The turn away from beauty or emotion, like the aversion of identity or expression, may be both a response to the shallowness of what is accepted as beautiful or emotional and a mark of the search for beauty or affect, a beauty or affect not already trapped and tamed. For if you say what I find beautiful is worthless, then I may say I reject beauty, but that is just a measure of my recognition of how categories of the beautiful anesthetize you from the experience of beauty. For some, it is only in renouncing the beautiful that the possibility of beauty opens. And those of you who lament this turn away from beauty or emotion, compulsively proclaiming its return, do not and perhaps cannot understand what it is to be outside the script, dead as you are to sensation, oblivious to beauties that cannot be dreamt of in your moralities.

     And I mean that you in the most personal possible way.

XL. Disclaimer

      The views in this essay do not necessarily represent the opinions of, and should not be attributed to, the University of Pennsylvania’s English Department, Donald T. Regan, Ronald Reagan, Bernice Johnson Reagon, or the author. The views expressed are solely those of the essay.

XLI. Irremediation [facsimile]

    Samuel R. Delany makes a compelling case that the homosexual dimensions of Hart Crane’s poetry are inadequately addressed in the critical and biographical literature. His two essays on Crane provide an interpretive frame for understanding Crane’s detractors. Extending Delany’s intervention, I would say that Crane’s “splendid failure,” as R. P. Blackmur puts it in “Notes on a Text of Hart Crane,” might more provocatively be understood as his irresplendent success as pataque(e)rical.[ix]

Perhaps the most careful account of Crane’s failure is first laid out in Yvor Winters’s quite extraordinary [1943] essay, “The Significance of The Bridge by Hart Crane, or What Are We to Think of Professor X.” . . . There Winters relates Crane’s enterprise to the pernicious and maniagenic [sic] ideas of Ralph Waldo Emerson via the irreligious pantheism (read: relativism . . .) of Whitman and the glossolomania of Mallarmé. . . . It is important to realize that the rejection—or at least the condemnation—of Crane, for Winters as well as for many of Crane’s critics, was the rejection and condemnation of an entire romantic current in American literary production, a current that included Whitman and Emerson, with Crane only as its latest cracked and misguided voice. (“Atlantis Rose,” 192)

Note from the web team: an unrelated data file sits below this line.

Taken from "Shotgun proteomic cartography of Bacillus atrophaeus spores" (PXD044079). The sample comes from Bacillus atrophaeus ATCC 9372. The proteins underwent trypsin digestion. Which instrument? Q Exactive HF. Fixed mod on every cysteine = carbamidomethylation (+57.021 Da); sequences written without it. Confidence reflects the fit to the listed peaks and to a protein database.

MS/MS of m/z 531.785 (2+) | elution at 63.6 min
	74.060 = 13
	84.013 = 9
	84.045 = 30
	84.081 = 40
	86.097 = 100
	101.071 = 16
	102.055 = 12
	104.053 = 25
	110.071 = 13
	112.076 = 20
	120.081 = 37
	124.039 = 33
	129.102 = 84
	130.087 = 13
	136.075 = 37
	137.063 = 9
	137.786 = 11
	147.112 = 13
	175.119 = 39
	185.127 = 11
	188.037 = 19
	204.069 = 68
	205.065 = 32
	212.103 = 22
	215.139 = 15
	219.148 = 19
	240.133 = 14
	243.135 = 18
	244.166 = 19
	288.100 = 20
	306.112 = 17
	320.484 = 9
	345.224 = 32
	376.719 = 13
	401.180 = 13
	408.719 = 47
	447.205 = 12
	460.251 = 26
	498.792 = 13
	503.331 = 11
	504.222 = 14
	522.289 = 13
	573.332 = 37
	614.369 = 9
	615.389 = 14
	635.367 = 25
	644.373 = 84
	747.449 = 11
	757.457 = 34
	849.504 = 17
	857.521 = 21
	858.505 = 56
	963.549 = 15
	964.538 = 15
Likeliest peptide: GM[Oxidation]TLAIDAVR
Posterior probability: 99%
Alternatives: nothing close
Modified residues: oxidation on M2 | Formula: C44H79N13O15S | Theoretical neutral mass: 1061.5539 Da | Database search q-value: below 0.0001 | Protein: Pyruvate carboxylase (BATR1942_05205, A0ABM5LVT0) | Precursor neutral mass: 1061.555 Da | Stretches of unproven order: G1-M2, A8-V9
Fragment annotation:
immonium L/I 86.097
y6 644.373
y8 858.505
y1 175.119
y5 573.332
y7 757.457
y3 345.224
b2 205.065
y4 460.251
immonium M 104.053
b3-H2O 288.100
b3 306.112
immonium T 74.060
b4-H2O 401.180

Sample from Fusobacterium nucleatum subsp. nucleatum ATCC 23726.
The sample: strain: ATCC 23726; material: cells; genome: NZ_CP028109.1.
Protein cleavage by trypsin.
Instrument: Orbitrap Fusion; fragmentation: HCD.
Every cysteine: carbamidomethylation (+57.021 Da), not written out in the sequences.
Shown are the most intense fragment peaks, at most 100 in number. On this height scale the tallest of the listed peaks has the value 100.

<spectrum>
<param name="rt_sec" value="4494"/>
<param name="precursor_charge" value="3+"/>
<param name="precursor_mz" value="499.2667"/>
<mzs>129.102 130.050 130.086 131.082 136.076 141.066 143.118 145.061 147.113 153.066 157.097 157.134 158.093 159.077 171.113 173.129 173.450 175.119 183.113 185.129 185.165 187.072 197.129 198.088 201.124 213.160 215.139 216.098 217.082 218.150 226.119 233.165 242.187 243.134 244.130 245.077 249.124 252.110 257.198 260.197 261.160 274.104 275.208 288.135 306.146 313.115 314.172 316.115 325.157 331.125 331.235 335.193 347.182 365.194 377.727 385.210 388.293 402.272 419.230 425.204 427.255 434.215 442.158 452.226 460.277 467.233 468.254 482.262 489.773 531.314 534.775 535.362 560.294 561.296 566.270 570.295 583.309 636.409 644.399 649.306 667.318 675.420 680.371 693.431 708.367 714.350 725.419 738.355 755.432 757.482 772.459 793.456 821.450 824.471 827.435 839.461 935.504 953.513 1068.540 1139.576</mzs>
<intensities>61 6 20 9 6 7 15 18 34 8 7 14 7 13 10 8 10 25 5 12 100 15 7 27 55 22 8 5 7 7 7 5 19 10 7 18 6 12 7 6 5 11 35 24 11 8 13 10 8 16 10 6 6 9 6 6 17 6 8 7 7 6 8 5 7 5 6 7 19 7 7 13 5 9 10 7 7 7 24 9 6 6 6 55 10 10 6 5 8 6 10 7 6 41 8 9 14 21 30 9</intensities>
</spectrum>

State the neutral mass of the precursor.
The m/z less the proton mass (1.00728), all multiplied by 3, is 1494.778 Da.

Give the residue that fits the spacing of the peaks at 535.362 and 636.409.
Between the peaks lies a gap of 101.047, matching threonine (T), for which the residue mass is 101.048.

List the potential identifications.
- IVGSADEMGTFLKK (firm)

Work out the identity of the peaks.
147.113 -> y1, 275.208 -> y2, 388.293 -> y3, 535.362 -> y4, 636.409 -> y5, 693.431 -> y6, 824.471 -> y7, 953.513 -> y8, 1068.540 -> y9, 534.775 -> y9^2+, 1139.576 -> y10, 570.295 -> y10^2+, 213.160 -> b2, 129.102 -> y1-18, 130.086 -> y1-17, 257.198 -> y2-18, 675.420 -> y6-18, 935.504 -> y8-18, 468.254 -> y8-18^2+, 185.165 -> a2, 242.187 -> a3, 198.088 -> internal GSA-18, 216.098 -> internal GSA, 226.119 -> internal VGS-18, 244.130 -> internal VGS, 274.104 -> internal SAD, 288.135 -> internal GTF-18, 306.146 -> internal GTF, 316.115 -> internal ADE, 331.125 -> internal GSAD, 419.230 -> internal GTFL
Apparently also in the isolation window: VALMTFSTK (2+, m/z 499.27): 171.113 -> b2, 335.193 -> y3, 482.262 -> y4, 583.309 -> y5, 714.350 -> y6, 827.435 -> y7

For his moralist critics, Crane’s poem fails as a unified whole, becoming at best a series of overwrought highlights and disconnected lyric bursts that cannot sustain themselves. “Only this and nothing more.” But it is just this lack that, on Poe’s terms in “The Poetic Principle,” marks the long poem’s only possible attainment: providing unrequited moments of “shivering delight”:

I need scarcely observe that a poem deserves its title only inasmuch as it excites, by elevating the soul. The value of the poem is in the ratio of this elevating excitement. But all excitements are, through a psychal [sic] necessity, transient. That degree of excitement which would entitle a poem to be so called at all, cannot be sustained throughout a composition of any great length. After the lapse of half an hour, at the very utmost, it flags—fails—a revulsion ensues—and then the poem is, in effect, and in fact, no longer such.

      I want to apply Poe’s flashpoint aesthetics (“brief and indeterminate glimpses”) to Delany’s insistence on the fact that for Crane the Brooklyn Bridge was an active gay cruising site; that is, a place of intense, promiscuous, transient, nonprocreative sexual exchange. “Cutty Sark,” says Delany of the third section of Crane’s poem, “with its account of the unsuccessful pick-up, is the true center of unspoken homosexual longing, the yearning for communication, in The Bridge” (221). The aesthetic power of The Bridge occurs not in spite of, but in connection to, its immediate (moralists would say perverse) bursts of sensation, analogous to transient sexual exchanges on the bridge. My point is not to use aesthetic process as a metaphor for sex but the other way around; indeed, Delany gives a very different frame for “failure” (animalady) as drawing a blank, in other words“unsuccessful pick-up,” fueling the aesthetic fire (“only this and nothing more”).Moreover, this aesthetic of elevated, intense excitement, in Poe’s terms, let’s call it immediation, relates to Crane’s habit of listening on his phonograph, over and over again, to the climax of Ravel’s Boléro, as if bolts of melody could obliterate self-consciousness.[x]

      But a better word for what I am after is irremediation, which registers irremediable failure within an echoic poetics: “never more.” “Focus on the loss: I once was timed, but now I am fixed rate.”[xi] In poetry’s negative economy, loss prolongs intensification.

       Crane and Poe are in the same boat, without life preservers. The argument against Poe and Crane is pursued, with paradigmatic force, by Yvor Winters in Primitivism and Decadence: A Study of American Experimental Poetry (1937) and In Defense of Reason (1947) and extends to William Logan’s 2007 trashing of Crane’s, yes, “failure,” in the New York Times review of the Library of America’s magisterial edition of Crane: